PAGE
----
How does the Alhambra concept reflect today’s retail market?

We previously calculated retail performance and efficiency by how much a square meter can bring in in sales. That’s just not the way we think anymore — we want to have a space that also speaks to the story of a product. So, the value of that particular space is more about its role as a communication platform and showroom.

Alhambra Berlin’s Concept for Retail in a Post-Covid Era | Sponsored Feature

Alhambra Berlin interior renderings | Source: Courtesy

We want people to come in, take pictures in the space and discover new brands and products, to share their excitement online in their own way throughout the social media channels; meet friends here to hang out in the space and enjoy the atmosphere. We want to turn Alhambra Berlin into a social hub and allow for our guests to engage with their surroundings and interact with the products in the space.

These days, you need to attract the interest of consumers to share your brand story and have them experience the product. If your reach out is only online, you will meet limitations, as you can never engage all senses – but we need to touch, to smell, to taste. Our focus is to communicate and share the story behind each product and brand, designer and maker – to translate their creation into an experience.

What role does in-store technology play in assisting the showcasing brands?

Often, retailers monitor consumer behaviour online, to track the activity of a visitor, but we don’t normally do that in a physical space. At Alhambra Berlin, we are implementing this on a physical level, while still respecting all policies of data protection and privacy. Some department stores count the frequency of people coming in, but we can now go even further and say if it’s a unique visit or even give an age range.

We’re then tracking what consumers do in the shop by using an intelligent software across 19 cameras, which offer a 360 degrees screening of the space. We can see if consumers just focus on one area, or if they are moving from one brand to another. Do they interact with our sales team? Do they try the product on? How long did they spend in one place? Was it more on the left side? On the right? Did they hang out at the bar?

Some department stores count the frequency of people coming in, but we can now go even further and say if it’s a unique visit or even give an age range.

Each partner brand showing with us will get a report on customer behaviour in the space, delivered on a regular basis, so they have real numbers of how and where people are interacting with their product.

How are you upgrading the experiential feature of the store?

The space is large enough to hold hundreds in an audience but now, under the current circumstances, we can create small intimate event formats where a brand can really interact with the audience. We have a huge hall with 6-metre high ceilings, where we can host any kind of presentation, an incredible sound system to serve anything from a conference to a party or sound installation. Additionally, there is a video projection area where we can screen videos on a 5×4 metre cinema wall to help communicate any brand stories, show movies, live-stream fashion shows or summits, integrating the historical role of the building too.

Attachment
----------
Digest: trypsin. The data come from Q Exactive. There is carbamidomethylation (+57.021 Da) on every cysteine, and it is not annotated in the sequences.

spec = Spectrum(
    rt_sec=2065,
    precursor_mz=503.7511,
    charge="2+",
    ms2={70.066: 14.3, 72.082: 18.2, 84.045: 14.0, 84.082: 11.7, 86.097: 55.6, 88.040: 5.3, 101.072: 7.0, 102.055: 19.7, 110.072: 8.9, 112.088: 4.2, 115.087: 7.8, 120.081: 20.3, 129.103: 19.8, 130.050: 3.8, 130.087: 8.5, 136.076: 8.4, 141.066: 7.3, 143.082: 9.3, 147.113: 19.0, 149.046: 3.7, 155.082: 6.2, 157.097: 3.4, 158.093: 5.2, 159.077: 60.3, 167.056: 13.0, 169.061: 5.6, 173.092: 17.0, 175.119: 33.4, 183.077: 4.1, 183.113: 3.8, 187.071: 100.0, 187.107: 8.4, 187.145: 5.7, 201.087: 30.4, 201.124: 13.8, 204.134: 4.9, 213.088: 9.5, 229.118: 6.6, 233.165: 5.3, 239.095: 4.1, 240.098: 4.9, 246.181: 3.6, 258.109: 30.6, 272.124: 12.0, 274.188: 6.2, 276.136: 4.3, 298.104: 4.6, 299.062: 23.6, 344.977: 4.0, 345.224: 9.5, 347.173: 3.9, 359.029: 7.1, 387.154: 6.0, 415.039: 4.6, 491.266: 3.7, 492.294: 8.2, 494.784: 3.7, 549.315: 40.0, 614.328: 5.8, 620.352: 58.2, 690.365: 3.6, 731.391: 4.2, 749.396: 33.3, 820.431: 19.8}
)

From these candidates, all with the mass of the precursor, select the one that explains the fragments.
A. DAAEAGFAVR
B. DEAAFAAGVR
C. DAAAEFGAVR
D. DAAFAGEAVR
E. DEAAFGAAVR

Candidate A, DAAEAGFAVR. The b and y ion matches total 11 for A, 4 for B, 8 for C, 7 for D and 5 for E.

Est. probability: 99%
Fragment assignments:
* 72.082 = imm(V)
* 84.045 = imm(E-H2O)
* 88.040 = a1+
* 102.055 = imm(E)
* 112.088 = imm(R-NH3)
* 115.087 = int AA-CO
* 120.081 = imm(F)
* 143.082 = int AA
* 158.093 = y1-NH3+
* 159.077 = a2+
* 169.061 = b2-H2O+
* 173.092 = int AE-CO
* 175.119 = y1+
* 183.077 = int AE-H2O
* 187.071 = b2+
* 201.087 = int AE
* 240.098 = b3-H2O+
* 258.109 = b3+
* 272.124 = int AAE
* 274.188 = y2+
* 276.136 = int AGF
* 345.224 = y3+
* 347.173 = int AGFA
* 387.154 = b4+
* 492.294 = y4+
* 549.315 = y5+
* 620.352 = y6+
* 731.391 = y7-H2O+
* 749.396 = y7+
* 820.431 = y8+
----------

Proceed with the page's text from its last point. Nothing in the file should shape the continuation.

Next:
An essential experiential feature is our visual merchandising and window activities — all our fixtures are made to be easily moved and exchanged, so nothing in the shop is static, which allows the space to rapidly transform from a fashion retail area to an exhibition venue or tech event in just hours. We started activating our window front 3 months ago, by showing the works of local designers and curators to engage with our community before the opening. We have seen pedestrians stop and interact with the windows — even buy products off the display.

What is your long-term strategic vision to better serve Alhambra consumers?

Our long-term vision is to seamlessly merge the still somewhat disconnected worlds of physical retail and brand staging with memorable product experience. We want to turn the space into a source of product and design innovation in the heart of Berlin, to speak to a community of consumers who want to interact and engage with a brand before purchase.

Over the next year, we will build in more capabilities to even further customise the experience level on the floor and through an app. Our communication tools will all be fitted to what our community and visitors want to look at and know about, so they can fully plan and customise a visit to Alhambra Berlin and tailor the visit upon their own preferences. They will be able to set up a personal shopping session or meet up with friends, pre-order items and book special services. All these elements come piece-by-piece to make the experience more interesting.

This is a sponsored feature paid for by Wertconcept as part of a BoF partnership.

Alhambra Berlin’s Concept for Retail in a Post-Covid Era | Sponsored Feature